Since warranty and reliability has become the focus of this thread, I will also add that in our many years of being in this industry, as a rule, we find that those monitors that are going to be trouble will arrive DOA or exhibit issues within the first 30 days (assuming you are a daily user, and not a casual, occasional user), which is ample for Amazon Prime’s better-than-B&H return policy for that period; but, for the next group of defectives, which generally expose themselves in the first 6-12 months, I absolutely agree with you, B&H after 30 days is a bit of a nice insurance policy, though you may end up paying substantially more for the display itself, or shipping at time of purchase.
I love B&H as a company, but the shipping costs usually make me go with Prime, especially when I already have faith in the brand/model/product.
And, no, I did not take any offense at all RE: AOC as a brand; I just wanted to be sure others reading this thread don’t think of it as such. Their consumer marketing sucks (so they don’t show up well in search results), and their consumer-targeted bargain-hunter non-IPS (TFT) displays are definitely not indicative of what they are capable of. I wish they would abandon that market, because their mid-tier products are fantastic.
And, yes, display shopping is utterly exhausting; with few brick and mortar destinations already only displaying a tiny sliver of what is available (and mostly displaying bargain hunter or top tier only), you have no choice but to go with published reviews, which are also suspect because they are so often based solely on what that author chose to purchase; and the revenue-generating affiliate links they provide with every “comprehensive” review and “comparison” or “shootout”.
My most hated are those at 9to5 Mac and iMore; they don’t have the budgets to buy and test every 4K display available in order to form an opinion not driven by manufacturer-provided or author-selected purchases. Their articles aren’t anything remotely helpful, providing no technical information or comparisons, no color-correct assessments, etc.; just vague opinions on perceived quality and even references to other reviews as a basis for choosing one, as if they haven’t even seen one in person! Crazy! Nothing but clickbait for affiliate revenue.
And don’t even get me started on their propensity for advising people to purchase overpriced USB-C (Thunderbolt) versions of displays, which have the exact same panels (or even of lesser NIT or color gamuts) of the more affordable DisplayPort / HDMI models, purely because Macs now come with USB-C / Thunderbolt connectors.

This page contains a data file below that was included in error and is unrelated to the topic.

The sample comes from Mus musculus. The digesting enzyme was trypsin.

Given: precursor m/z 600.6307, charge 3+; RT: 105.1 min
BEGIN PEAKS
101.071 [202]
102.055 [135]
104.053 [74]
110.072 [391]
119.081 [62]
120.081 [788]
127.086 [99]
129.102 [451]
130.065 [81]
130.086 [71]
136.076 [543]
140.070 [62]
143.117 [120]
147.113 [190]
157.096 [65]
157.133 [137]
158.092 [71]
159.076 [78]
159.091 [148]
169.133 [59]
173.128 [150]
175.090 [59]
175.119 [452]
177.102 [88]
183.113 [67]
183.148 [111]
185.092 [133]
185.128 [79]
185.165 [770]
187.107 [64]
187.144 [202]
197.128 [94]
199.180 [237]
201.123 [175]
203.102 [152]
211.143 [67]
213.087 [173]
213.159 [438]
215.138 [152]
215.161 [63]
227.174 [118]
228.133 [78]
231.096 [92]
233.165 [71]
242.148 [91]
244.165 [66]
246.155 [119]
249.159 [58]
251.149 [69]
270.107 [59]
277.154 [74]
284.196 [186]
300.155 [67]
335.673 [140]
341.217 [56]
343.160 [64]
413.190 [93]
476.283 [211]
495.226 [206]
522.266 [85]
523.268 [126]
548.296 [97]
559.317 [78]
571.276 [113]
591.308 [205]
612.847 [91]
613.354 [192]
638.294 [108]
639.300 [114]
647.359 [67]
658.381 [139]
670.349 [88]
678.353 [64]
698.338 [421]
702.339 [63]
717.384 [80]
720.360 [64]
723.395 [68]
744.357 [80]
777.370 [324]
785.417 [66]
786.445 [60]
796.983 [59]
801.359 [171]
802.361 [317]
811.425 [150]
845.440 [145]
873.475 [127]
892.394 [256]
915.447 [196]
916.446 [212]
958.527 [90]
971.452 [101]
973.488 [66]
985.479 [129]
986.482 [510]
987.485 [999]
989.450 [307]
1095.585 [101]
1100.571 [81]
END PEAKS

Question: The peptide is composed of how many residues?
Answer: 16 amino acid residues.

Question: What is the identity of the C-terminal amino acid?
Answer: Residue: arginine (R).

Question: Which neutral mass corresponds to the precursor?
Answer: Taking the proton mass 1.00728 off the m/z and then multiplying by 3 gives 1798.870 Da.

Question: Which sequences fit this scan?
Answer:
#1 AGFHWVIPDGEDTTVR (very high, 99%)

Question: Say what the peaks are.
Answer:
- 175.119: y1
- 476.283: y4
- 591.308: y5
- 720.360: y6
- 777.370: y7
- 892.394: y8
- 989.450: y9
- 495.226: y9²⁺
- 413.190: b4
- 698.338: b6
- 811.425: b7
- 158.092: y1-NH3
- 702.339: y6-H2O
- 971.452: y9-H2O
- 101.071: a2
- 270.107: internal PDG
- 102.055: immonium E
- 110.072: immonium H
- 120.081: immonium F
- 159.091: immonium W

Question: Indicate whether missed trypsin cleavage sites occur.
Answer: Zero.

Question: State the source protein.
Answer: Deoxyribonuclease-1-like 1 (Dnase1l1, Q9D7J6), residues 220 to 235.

They end up spending as much as an additional $200-$300 or more for an otherwise identical display, purely to get a “convenient” USB-C connector – which, incidentally, is merely pulling a DisplayPort signal along with possibly USB – which might have a crappy, unreliable USB 3.0 (5Gbps) hub on the back, and, if it’s trying to pose as a Thunderbolt display, might deliver 67 watts of power (if you have a MacBook that needs it).
But, have fun unplugging/replugging that display when the builtin hub goes wonky and your attached peripherals won’t stay connected and your data backups are corrupted as a result; and have fun when your newer MacBook needs 85 watts (or perhaps more in the future), but your external display can’t charge it.
Oh, and did we mention you now have the privilege of buying vastly more expensive, confusing, and wildly unreliable Thunderbolt / USB-C cables? Have fun sorting out which cables will actually work with your display at the length and power delivery you require.
Almost no one needs a USB-C display; especially If you don’t even need a hub, all you have to get is a USB-C / to DisplayPort or HDMI cable/adapter, all under $25 or even $15 or less, for shorter lengths.
Most everyone in need of a hub and single-cable connection can do far better with a DisplayPort or HDMI display, and purchase a separate USB-C/Thunderbolt dock/hub that provides faster USB 3.1 gen 2 (20Gbps) or gen 1 (10Gbps) ports, as well as DisplayPort and/or HDMI, as well as possibly other things like ethernet and audio I/O.
Those external docks/hubs are not only more reliable, but can be swapped out if future needs change; whereas if you went with a USB-C (ostensibly Thunderbolt) display, you will be forced into a more expensive tier of hubs/docks that also provide Thunderbolt display passthrough capabilities – even though all the display is really drawing is the DisplayPort signal!! Maddening.
If you’re thinking of buying USB-C displays for (perceived) simplicity or convenience, you can even just attach the damn hub/dock to the back of the DP/HDMI display if you only want to see one cable attached to your MacBook.